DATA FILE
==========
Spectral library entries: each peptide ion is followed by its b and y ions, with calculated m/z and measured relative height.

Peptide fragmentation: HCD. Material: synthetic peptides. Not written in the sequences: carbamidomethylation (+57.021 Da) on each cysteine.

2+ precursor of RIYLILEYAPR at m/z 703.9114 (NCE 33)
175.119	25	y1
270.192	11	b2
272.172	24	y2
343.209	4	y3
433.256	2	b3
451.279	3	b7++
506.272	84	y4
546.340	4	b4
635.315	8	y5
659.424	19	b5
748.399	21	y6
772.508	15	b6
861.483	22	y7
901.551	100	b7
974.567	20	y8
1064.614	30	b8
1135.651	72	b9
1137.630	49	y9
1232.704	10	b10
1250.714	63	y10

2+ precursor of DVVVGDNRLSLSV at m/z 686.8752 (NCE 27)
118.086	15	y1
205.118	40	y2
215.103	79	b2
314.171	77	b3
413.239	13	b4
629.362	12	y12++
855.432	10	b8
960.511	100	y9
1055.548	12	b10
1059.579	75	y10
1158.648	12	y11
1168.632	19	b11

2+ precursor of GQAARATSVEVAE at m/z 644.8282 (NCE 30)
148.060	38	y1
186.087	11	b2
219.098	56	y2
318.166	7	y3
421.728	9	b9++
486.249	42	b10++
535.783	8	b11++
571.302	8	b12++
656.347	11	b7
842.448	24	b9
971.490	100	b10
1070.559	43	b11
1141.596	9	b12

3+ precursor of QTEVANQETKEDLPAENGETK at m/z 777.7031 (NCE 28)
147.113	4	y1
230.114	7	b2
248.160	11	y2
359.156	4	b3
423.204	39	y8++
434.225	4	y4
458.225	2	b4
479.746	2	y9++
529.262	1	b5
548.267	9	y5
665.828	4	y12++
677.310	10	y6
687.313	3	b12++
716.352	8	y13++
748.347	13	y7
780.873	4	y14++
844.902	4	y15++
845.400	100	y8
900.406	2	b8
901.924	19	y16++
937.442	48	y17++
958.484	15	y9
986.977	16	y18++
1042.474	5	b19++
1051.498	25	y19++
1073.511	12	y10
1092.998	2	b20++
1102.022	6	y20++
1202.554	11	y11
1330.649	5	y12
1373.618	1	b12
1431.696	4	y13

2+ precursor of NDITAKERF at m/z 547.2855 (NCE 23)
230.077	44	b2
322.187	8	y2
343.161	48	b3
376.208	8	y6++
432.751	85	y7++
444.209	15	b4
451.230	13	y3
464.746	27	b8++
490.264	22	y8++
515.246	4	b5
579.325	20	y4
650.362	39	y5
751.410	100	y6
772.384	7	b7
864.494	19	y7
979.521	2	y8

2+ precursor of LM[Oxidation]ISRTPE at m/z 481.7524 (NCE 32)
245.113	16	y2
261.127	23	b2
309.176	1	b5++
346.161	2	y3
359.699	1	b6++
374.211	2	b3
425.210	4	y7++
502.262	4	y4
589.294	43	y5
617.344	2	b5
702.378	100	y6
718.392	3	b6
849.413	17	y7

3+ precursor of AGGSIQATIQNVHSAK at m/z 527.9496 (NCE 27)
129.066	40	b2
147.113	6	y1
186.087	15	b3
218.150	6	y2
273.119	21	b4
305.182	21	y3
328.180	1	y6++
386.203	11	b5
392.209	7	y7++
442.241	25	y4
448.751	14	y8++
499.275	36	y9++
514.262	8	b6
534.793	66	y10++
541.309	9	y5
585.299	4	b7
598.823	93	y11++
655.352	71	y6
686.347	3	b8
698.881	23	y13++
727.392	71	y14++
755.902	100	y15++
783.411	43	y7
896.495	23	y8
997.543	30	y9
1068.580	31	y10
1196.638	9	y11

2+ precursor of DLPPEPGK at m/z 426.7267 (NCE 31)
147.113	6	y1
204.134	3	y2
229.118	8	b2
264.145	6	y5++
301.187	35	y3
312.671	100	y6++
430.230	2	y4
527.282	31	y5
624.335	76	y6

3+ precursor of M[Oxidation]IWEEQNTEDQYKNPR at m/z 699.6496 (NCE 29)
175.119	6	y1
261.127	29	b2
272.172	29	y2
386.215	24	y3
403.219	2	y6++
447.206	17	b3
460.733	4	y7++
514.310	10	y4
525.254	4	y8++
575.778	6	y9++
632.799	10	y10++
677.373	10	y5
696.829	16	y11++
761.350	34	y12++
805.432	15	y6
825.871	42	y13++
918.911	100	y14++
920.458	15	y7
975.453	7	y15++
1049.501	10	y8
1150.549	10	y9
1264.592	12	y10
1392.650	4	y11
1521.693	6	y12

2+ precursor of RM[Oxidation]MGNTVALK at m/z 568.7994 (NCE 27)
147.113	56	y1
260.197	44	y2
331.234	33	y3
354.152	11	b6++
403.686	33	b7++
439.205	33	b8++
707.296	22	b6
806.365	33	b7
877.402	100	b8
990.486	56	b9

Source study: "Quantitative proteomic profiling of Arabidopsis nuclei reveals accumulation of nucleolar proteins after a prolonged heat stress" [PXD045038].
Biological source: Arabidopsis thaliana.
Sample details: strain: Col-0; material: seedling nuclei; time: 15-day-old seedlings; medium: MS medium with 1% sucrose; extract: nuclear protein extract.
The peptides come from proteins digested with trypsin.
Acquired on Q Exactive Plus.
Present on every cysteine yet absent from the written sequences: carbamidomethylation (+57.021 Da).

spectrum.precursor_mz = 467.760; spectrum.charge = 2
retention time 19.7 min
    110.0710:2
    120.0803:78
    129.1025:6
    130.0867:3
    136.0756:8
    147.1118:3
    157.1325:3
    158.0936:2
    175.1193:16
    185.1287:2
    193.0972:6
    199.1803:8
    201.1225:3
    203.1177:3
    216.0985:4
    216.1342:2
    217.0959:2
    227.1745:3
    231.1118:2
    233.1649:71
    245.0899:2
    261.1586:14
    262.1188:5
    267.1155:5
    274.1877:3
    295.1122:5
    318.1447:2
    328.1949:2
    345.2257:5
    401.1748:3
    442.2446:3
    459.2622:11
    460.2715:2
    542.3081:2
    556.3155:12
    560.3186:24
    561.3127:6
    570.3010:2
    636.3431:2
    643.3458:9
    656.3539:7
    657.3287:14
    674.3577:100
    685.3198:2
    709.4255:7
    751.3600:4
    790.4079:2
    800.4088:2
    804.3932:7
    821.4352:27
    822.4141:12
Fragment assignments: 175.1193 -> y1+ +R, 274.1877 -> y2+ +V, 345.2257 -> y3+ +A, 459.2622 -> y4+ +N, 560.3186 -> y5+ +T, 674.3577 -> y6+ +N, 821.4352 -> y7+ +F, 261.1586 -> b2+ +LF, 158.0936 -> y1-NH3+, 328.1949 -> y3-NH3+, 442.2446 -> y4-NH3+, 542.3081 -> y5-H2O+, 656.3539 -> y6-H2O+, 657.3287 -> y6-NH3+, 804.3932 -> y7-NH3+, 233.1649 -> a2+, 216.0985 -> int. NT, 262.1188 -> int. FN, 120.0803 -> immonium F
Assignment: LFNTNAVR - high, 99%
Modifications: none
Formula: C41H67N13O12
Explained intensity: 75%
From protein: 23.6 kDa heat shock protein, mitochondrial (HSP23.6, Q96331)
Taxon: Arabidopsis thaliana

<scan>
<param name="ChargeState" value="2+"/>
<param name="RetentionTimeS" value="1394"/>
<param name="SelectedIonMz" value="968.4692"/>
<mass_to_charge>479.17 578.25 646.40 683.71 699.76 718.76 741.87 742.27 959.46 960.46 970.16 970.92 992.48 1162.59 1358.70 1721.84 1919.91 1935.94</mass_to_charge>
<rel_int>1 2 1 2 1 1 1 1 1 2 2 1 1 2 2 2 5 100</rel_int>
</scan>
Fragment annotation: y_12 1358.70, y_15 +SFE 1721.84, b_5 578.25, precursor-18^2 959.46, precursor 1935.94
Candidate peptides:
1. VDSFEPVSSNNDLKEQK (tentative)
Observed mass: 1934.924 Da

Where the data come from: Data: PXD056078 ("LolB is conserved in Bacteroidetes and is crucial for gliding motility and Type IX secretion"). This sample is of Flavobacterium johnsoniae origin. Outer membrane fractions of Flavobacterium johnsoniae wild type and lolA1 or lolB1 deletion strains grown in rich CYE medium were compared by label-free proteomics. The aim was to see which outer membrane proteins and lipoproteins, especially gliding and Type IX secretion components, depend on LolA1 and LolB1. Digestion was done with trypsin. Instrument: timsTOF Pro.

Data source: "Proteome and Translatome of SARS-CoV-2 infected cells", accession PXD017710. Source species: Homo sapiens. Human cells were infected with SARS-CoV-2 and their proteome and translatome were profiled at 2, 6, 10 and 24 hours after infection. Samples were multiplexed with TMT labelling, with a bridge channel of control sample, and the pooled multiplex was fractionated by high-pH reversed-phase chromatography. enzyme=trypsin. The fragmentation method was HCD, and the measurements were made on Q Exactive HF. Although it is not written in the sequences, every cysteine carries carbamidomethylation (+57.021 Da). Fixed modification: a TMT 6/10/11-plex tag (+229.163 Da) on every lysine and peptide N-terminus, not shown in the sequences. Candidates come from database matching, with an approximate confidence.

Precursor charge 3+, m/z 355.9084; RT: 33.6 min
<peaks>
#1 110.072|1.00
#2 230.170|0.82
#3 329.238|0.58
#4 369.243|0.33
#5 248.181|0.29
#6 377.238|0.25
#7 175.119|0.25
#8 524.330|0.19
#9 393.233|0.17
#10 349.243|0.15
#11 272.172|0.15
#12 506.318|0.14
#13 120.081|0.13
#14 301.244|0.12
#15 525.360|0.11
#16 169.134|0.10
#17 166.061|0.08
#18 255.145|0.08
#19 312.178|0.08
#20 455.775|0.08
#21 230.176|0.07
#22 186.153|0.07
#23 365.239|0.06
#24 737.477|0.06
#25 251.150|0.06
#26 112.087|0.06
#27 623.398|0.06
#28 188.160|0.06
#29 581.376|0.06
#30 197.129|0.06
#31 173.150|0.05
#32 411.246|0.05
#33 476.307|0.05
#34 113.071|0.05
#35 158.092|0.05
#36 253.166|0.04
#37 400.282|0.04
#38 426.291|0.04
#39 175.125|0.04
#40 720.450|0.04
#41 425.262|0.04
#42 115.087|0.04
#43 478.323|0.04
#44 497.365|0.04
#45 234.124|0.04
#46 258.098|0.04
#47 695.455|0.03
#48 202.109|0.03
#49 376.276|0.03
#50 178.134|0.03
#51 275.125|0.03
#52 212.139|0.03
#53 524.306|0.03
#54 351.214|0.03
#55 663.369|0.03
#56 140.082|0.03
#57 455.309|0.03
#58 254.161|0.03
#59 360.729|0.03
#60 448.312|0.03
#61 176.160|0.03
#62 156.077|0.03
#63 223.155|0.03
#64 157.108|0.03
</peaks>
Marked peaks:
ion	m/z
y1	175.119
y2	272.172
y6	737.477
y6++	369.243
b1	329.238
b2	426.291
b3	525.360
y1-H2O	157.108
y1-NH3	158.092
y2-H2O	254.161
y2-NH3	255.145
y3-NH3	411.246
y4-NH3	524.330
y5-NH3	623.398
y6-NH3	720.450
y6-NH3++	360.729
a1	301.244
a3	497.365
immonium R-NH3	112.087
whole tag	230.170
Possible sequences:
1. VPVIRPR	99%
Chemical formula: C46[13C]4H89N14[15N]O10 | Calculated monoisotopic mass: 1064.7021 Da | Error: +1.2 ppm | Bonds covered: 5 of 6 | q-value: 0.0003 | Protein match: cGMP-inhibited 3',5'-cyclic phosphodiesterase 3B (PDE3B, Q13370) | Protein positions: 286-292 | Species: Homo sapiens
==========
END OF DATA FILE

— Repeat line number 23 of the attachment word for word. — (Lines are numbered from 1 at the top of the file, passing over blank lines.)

1250.714	63	y10